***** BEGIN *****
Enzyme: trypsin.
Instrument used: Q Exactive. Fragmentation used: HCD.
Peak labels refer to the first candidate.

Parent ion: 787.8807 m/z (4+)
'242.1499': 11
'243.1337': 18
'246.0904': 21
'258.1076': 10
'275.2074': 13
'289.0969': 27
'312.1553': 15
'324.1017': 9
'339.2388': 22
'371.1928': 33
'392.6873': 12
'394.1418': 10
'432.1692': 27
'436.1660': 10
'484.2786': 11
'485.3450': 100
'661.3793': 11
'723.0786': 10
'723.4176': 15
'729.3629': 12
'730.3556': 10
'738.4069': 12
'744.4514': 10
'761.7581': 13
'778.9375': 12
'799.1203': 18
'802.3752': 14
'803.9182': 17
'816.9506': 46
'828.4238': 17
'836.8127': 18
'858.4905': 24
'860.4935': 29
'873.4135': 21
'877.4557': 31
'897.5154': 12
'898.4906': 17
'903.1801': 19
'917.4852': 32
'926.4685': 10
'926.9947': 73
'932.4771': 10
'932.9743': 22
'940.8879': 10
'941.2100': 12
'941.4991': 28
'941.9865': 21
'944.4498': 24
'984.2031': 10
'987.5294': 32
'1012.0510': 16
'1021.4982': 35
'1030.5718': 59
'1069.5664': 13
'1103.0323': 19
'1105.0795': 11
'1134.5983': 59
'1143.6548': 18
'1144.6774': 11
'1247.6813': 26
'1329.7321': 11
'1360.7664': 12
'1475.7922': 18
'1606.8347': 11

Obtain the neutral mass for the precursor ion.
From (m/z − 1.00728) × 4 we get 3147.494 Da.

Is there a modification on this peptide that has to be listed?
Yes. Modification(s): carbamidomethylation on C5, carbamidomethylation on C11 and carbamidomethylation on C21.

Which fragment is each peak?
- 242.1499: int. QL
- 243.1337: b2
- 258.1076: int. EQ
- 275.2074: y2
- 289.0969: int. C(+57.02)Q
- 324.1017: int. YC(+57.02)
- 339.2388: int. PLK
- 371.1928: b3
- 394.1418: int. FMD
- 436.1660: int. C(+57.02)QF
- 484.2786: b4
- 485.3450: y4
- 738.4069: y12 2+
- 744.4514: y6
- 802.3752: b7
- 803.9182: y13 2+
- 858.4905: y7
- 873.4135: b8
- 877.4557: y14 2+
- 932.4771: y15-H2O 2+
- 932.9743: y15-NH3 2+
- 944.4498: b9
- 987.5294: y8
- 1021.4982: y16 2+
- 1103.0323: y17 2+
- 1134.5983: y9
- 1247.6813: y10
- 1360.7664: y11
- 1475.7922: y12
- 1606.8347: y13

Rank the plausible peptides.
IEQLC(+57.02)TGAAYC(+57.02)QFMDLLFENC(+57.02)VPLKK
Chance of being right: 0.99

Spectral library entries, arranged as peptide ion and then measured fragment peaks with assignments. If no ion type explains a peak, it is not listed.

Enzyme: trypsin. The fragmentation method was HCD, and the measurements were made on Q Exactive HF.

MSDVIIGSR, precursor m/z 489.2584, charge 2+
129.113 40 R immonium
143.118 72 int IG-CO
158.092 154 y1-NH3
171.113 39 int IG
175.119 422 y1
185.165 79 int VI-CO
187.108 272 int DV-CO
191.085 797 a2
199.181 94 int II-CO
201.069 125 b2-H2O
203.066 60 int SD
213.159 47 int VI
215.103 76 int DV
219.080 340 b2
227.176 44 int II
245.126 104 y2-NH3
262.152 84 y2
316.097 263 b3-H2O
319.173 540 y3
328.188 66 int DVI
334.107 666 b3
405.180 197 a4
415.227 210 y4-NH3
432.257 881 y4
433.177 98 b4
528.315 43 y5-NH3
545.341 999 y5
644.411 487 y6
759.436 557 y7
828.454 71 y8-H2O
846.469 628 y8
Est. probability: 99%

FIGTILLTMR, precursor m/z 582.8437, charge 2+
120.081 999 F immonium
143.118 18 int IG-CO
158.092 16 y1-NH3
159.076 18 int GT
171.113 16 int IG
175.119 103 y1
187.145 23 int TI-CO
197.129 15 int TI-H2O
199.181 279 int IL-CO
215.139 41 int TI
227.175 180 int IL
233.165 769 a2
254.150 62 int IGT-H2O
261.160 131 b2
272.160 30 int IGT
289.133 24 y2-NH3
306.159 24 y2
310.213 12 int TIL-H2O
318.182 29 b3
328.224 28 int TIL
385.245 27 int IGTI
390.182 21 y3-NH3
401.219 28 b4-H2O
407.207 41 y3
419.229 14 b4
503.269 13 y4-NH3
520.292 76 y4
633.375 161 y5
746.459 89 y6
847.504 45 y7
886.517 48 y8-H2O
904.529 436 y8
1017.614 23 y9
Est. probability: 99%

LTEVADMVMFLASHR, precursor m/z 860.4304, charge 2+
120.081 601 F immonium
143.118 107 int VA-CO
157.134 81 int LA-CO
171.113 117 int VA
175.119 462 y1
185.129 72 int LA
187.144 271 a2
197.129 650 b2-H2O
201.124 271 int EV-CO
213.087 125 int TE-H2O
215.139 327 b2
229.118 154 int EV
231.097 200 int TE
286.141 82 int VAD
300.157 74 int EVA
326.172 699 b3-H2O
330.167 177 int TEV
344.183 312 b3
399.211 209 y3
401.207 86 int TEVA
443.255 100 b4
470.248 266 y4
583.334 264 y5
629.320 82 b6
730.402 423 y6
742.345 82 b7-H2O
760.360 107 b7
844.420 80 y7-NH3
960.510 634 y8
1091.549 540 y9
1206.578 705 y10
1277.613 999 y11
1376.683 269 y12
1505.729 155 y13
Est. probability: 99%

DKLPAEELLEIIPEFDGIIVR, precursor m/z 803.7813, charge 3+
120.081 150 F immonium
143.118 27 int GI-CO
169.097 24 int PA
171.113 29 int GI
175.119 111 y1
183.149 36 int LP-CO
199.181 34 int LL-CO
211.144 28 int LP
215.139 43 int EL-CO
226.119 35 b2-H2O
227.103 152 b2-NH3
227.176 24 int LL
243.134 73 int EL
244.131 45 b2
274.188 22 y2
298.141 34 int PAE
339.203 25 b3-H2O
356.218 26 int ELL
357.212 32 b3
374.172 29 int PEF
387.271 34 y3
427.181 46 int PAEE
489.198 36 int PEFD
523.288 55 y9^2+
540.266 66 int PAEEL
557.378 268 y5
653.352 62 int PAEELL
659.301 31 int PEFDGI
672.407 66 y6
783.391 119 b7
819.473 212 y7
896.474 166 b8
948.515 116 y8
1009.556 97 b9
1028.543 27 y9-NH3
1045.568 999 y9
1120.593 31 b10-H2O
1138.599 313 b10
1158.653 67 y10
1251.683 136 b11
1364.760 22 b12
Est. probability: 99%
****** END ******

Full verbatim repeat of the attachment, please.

Enzyme: trypsin.
Instrument used: Q Exactive. Fragmentation used: HCD.
Peak labels refer to the first candidate.

Parent ion: 787.8807 m/z (4+)
'242.1499': 11
'243.1337': 18
'246.0904': 21
'258.1076': 10
'275.2074': 13
'289.0969': 27
'312.1553': 15
'324.1017': 9
'339.2388': 22
'371.1928': 33
'392.6873': 12
'394.1418': 10
'432.1692': 27
'436.1660': 10
'484.2786': 11
'485.3450': 100
'661.3793': 11
'723.0786': 10
'723.4176': 15
'729.3629': 12
'730.3556': 10
'738.4069': 12
'744.4514': 10
'761.7581': 13
'778.9375': 12
'799.1203': 18
'802.3752': 14
'803.9182': 17
'816.9506': 46
'828.4238': 17
'836.8127': 18
'858.4905': 24
'860.4935': 29
'873.4135': 21
'877.4557': 31
'897.5154': 12
'898.4906': 17
'903.1801': 19
'917.4852': 32
'926.4685': 10
'926.9947': 73
'932.4771': 10
'932.9743': 22
'940.8879': 10
'941.2100': 12
'941.4991': 28
'941.9865': 21
'944.4498': 24
'984.2031': 10
'987.5294': 32
'1012.0510': 16
'1021.4982': 35
'1030.5718': 59
'1069.5664': 13
'1103.0323': 19
'1105.0795': 11
'1134.5983': 59
'1143.6548': 18
'1144.6774': 11
'1247.6813': 26
'1329.7321': 11
'1360.7664': 12
'1475.7922': 18
'1606.8347': 11

Obtain the neutral mass for the precursor ion.
From (m/z − 1.00728) × 4 we get 3147.494 Da.

Is there a modification on this peptide that has to be listed?
Yes. Modification(s): carbamidomethylation on C5, carbamidomethylation on C11 and carbamidomethylation on C21.

Which fragment is each peak?
- 242.1499: int. QL
- 243.1337: b2
- 258.1076: int. EQ
- 275.2074: y2
- 289.0969: int. C(+57.02)Q
- 324.1017: int. YC(+57.02)
- 339.2388: int. PLK
- 371.1928: b3
- 394.1418: int. FMD
- 436.1660: int. C(+57.02)QF
- 484.2786: b4
- 485.3450: y4
- 738.4069: y12 2+
- 744.4514: y6
- 802.3752: b7
- 803.9182: y13 2+
- 858.4905: y7
- 873.4135: b8
- 877.4557: y14 2+
- 932.4771: y15-H2O 2+
- 932.9743: y15-NH3 2+
- 944.4498: b9
- 987.5294: y8
- 1021.4982: y16 2+
- 1103.0323: y17 2+
- 1134.5983: y9
- 1247.6813: y10
- 1360.7664: y11
- 1475.7922: y12
- 1606.8347: y13

Rank the plausible peptides.
IEQLC(+57.02)TGAAYC(+57.02)QFMDLLFENC(+57.02)VPLKK
Chance of being right: 0.99

Spectral library entries, arranged as peptide ion and then measured fragment peaks with assignments. If no ion type explains a peak, it is not listed.

Enzyme: trypsin. The fragmentation method was HCD, and the measurements were made on Q Exactive HF.

MSDVIIGSR, precursor m/z 489.2584, charge 2+
129.113 40 R immonium
143.118 72 int IG-CO
158.092 154 y1-NH3
171.113 39 int IG
175.119 422 y1
185.165 79 int VI-CO
187.108 272 int DV-CO
191.085 797 a2
199.181 94 int II-CO
201.069 125 b2-H2O
203.066 60 int SD
213.159 47 int VI
215.103 76 int DV
219.080 340 b2
227.176 44 int II
245.126 104 y2-NH3
262.152 84 y2
316.097 263 b3-H2O
319.173 540 y3
328.188 66 int DVI
334.107 666 b3
405.180 197 a4
415.227 210 y4-NH3
432.257 881 y4
433.177 98 b4
528.315 43 y5-NH3
545.341 999 y5
644.411 487 y6
759.436 557 y7
828.454 71 y8-H2O
846.469 628 y8
Est. probability: 99%

FIGTILLTMR, precursor m/z 582.8437, charge 2+
120.081 999 F immonium
143.118 18 int IG-CO
158.092 16 y1-NH3
159.076 18 int GT
171.113 16 int IG
175.119 103 y1
187.145 23 int TI-CO
197.129 15 int TI-H2O
199.181 279 int IL-CO
215.139 41 int TI
227.175 180 int IL
233.165 769 a2
254.150 62 int IGT-H2O
261.160 131 b2
272.160 30 int IGT
289.133 24 y2-NH3
306.159 24 y2
310.213 12 int TIL-H2O
318.182 29 b3
328.224 28 int TIL
385.245 27 int IGTI
390.182 21 y3-NH3
401.219 28 b4-H2O
407.207 41 y3
419.229 14 b4
503.269 13 y4-NH3
520.292 76 y4
633.375 161 y5
746.459 89 y6
847.504 45 y7
886.517 48 y8-H2O
904.529 436 y8
1017.614 23 y9
Est. probability: 99%

LTEVADMVMFLASHR, precursor m/z 860.4304, charge 2+
120.081 601 F immonium
143.118 107 int VA-CO
157.134 81 int LA-CO
171.113 117 int VA
175.119 462 y1
185.129 72 int LA
187.144 271 a2
197.129 650 b2-H2O
201.124 271 int EV-CO
213.087 125 int TE-H2O
215.139 327 b2
229.118 154 int EV
231.097 200 int TE
286.141 82 int VAD
300.157 74 int EVA
326.172 699 b3-H2O
330.167 177 int TEV
344.183 312 b3
399.211 209 y3
401.207 86 int TEVA
443.255 100 b4
470.248 266 y4
583.334 264 y5
629.320 82 b6
730.402 423 y6
742.345 82 b7-H2O
760.360 107 b7
844.420 80 y7-NH3
960.510 634 y8
1091.549 540 y9
1206.578 705 y10
1277.613 999 y11
1376.683 269 y12
1505.729 155 y13
Est. probability: 99%

DKLPAEELLEIIPEFDGIIVR, precursor m/z 803.7813, charge 3+
120.081 150 F immonium
143.118 27 int GI-CO
169.097 24 int PA
171.113 29 int GI
175.119 111 y1
183.149 36 int LP-CO
199.181 34 int LL-CO
211.144 28 int LP
215.139 43 int EL-CO
226.119 35 b2-H2O
227.103 152 b2-NH3
227.176 24 int LL
243.134 73 int EL
244.131 45 b2
274.188 22 y2
298.141 34 int PAE
339.203 25 b3-H2O
356.218 26 int ELL
357.212 32 b3
374.172 29 int PEF
387.271 34 y3
427.181 46 int PAEE
489.198 36 int PEFD
523.288 55 y9^2+
540.266 66 int PAEEL
557.378 268 y5
653.352 62 int PAEELL
659.301 31 int PEFDGI
672.407 66 y6
783.391 119 b7
819.473 212 y7
896.474 166 b8
948.515 116 y8
1009.556 97 b9
1028.543 27 y9-NH3
1045.568 999 y9
1120.593 31 b10-H2O
1138.599 313 b10
1158.653 67 y10
1251.683 136 b11
1364.760 22 b12
Est. probability: 99%